Stafelo: From carer to cared for – and back again
When 60-year-old Stafelo developed trachoma, she wasn’t the only one affected. With eight children and 29 grandchildren, Stafelo’s the lynchpin of a large extended family, many of whom live at home. Looking after her younger relatives, as well as her own parents, had been the focus of her life for many years, but as her sight deteriorated and she found herself in increasing pain she became the one in need of her family’s care.
Having previously farmed tobacco, soya, maize and vegetables, the family suspended its farming activities to focus on Stafelo’s health. Her son Benjamin, a part-time builder, shouldered the responsibility of providing for the family. At the same time they began to feel increasingly isolated as they attempted to find a solution.
“We had no time for interacting with people or doing anything profitable as we spent most of our time going from one traditional healer to another,” explains Stafelo’s husband, Monjezi.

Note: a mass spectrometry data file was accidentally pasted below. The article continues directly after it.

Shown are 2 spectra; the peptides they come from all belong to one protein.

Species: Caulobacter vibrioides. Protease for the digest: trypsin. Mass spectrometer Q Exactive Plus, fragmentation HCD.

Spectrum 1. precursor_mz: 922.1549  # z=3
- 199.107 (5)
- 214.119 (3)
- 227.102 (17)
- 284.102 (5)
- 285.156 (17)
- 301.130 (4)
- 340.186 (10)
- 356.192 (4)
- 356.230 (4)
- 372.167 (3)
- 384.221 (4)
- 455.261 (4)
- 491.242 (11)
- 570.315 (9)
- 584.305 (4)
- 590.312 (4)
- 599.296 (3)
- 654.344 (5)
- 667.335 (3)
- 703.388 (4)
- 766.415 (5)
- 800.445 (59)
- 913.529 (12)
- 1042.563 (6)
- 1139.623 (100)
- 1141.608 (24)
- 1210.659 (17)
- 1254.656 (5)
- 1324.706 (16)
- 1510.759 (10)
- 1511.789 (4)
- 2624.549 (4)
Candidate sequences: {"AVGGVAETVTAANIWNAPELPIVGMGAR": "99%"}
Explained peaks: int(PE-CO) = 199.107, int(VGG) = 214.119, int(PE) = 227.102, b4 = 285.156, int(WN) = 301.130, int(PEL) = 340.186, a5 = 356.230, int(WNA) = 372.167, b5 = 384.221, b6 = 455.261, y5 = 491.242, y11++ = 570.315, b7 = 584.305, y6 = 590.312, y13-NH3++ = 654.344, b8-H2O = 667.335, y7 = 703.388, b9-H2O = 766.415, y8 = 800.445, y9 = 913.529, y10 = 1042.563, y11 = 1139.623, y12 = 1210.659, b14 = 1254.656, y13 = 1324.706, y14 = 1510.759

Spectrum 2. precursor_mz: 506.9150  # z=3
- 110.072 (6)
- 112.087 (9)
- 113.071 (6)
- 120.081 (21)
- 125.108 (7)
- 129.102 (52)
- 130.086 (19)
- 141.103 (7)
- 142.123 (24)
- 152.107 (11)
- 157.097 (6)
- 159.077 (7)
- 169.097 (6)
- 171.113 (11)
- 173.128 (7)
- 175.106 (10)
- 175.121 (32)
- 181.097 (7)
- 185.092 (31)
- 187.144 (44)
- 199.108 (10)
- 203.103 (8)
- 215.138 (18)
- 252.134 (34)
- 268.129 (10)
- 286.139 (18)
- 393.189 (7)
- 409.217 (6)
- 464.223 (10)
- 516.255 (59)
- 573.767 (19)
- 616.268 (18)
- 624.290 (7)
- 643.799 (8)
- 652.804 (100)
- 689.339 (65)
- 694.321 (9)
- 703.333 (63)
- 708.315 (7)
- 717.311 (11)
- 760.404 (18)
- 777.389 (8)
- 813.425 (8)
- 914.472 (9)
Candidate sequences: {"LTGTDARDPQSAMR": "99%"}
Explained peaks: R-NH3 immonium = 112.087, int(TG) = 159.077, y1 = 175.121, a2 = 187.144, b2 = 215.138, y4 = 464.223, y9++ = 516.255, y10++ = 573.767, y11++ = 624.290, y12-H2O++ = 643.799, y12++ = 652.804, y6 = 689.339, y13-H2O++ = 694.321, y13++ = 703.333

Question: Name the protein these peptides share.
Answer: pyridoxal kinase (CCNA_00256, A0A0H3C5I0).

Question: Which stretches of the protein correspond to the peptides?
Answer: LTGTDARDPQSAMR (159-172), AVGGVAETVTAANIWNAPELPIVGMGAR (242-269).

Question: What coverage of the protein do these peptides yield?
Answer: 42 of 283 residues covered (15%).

Stafelo describes the condition as feeling as though her eyes were being rubbed with sand. For three years she suffered pain, blurred vision, irritation and discharge as a result of her eyelashes turning inward and scratching her corneas every time she blinked.
“I didn’t even know that it was the eyelashes. To me it was the eyes themselves that bothered me,” she says.
In early 2015 a district ophthalmic clinical officer diagnosed Stafelo with trichiasis in both eyes. Stafelo’s home district, Kasungu, is one of 17 in southern and central Malawi where trachoma is thought to be endemic. Across the country, nearly 6,000 people are currently in need of treatment for the advanced stages of the disease.
A month after her surgery, Stafelo is delighted to be reclaiming her role at the heart of her family.
“I am now reborn and have plans to go back to my farming ways which I have missed a lot. Before I got seriously ill we had started building a new family home but it had to stop because of my condition. We are going to finish it!”